There are lots of variables here, and some of them are not easily quantifiable.

In terms of "gear ratio" the important thing is how far the unicycle moves for every inch your feet move.

This can be expressed as a ratio of the crank length to the radius of the wheel. As we're dealing with lengths (rather than areas) it works just as well to compare the crank length with the diameter of the wheel, or even (should you choose) the circumference.

We're used to thinking of cranks in millimetres, and wheels in inches.

For those of you who have forgotten, there are 25.4 millimetres in an inch.

As near as makes no odds, a 150 mm crank is 6 inches long.

Put 6 inch cranks on a 24 inch wheel, and the ratio of crank length: wheel diameter will be 1:4.

Now, put some 125 mm (5 inch) cranks on a 20 inch wheel.

Again, the ratio of crank length:wheel diameter will be 1:4.

In each case, if your foot moves an inch, the uni moves 4 inches.

And, in the short term, riding a 20 on 125 mm cranks, or a 24 on 150mm cranks will feel pretty similar.

But the big wheel will roll over bumps more easily. It will ahve more "flywheel effect" so it will be more stable.

On the other hand, the small wheel will be lighter and more manoeuvreable.

And the 1:4 ratio won't work the same outside a certain range. As a thought experiment, consider riding a 1 inch wheel on 1/4 inch cranks. It won't go as fast or as easily as the 20 on 125s!

Now as a thought experiment, try riding a 48" wheel on 12" cranks. Not easy.

On extremely short cranks, you are only using a tiny bit of the available muscle movement in your legs. On extremely long cranks, you won't be able to move your legs smoothly in the huge circle.

But within common sense limits:

Big wheels go faster, but ar eharder to get up or down hill.

Short cranks go faster, but are harder to get up and down hill.

In terms of "gear ratio" the important thing is how far the unicycle moves for every inch your feet move.

This can be expressed as a ratio of the crank length to the radius of the wheel. As we're dealing with lengths (rather than areas) it works just as well to compare the crank length with the diameter of the wheel, or even (should you choose) the circumference.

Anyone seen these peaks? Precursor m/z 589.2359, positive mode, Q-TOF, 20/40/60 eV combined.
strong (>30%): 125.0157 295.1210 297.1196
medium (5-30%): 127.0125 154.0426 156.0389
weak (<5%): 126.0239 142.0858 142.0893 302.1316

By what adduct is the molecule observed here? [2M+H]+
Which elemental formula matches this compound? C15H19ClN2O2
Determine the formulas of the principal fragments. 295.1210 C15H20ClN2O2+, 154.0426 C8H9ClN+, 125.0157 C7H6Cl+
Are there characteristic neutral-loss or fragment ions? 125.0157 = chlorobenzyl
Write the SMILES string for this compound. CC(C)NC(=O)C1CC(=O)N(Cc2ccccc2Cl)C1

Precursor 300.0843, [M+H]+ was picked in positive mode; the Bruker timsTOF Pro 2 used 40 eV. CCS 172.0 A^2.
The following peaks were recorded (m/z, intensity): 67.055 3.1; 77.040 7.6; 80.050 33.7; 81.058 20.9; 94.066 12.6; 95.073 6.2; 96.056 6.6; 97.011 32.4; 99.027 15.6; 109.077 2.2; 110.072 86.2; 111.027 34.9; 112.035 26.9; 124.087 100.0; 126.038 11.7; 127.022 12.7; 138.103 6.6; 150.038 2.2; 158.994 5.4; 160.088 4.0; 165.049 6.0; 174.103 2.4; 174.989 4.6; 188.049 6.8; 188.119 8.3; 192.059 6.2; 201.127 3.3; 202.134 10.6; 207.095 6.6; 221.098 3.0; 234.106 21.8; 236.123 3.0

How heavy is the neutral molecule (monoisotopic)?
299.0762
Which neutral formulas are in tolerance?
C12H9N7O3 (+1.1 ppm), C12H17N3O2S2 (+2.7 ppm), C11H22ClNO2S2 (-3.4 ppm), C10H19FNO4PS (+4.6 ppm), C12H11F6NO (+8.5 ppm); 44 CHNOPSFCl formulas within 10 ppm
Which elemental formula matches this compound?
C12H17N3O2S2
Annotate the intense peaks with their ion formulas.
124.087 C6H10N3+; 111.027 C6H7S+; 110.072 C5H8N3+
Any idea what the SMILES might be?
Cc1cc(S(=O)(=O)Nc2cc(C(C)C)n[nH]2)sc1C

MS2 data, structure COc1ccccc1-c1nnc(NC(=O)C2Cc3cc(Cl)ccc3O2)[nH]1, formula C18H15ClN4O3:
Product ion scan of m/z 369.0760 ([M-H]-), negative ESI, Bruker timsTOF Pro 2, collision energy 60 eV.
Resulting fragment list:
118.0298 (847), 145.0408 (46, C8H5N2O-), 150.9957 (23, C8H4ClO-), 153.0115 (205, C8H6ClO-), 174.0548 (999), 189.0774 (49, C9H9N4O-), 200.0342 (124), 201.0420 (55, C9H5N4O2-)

We're used to thinking of cranks in millimetres, and wheels in inches.

For those of you who have forgotten, there are 25.4 millimetres in an inch.

As near as makes no odds, a 150 mm crank is 6 inches long.

Put 6 inch cranks on a 24 inch wheel, and the ratio of crank length: wheel diameter will be 1:4.

Now, put some 125 mm (5 inch) cranks on a 20 inch wheel.

Again, the ratio of crank length:wheel diameter will be 1:4.

In each case, if your foot moves an inch, the uni moves 4 inches.

And, in the short term, riding a 20 on 125 mm cranks, or a 24 on 150mm cranks will feel pretty similar.

But the big wheel will roll over bumps more easily. It will ahve more "flywheel effect" so it will be more stable.

On the other hand, the small wheel will be lighter and more manoeuvreable.

And the 1:4 ratio won't work the same outside a certain range. As a thought experiment, consider riding a 1 inch wheel on 1/4 inch cranks. It won't go as fast or as easily as the 20 on 125s!

Now as a thought experiment, try riding a 48" wheel on 12" cranks. Not easy.

On extremely short cranks, you are only using a tiny bit of the available muscle movement in your legs. On extremely long cranks, you won't be able to move your legs smoothly in the huge circle.

But within common sense limits:

Big wheels go faster, but ar eharder to get up or down hill.

Short cranks go faster, but are harder to get up and down hill.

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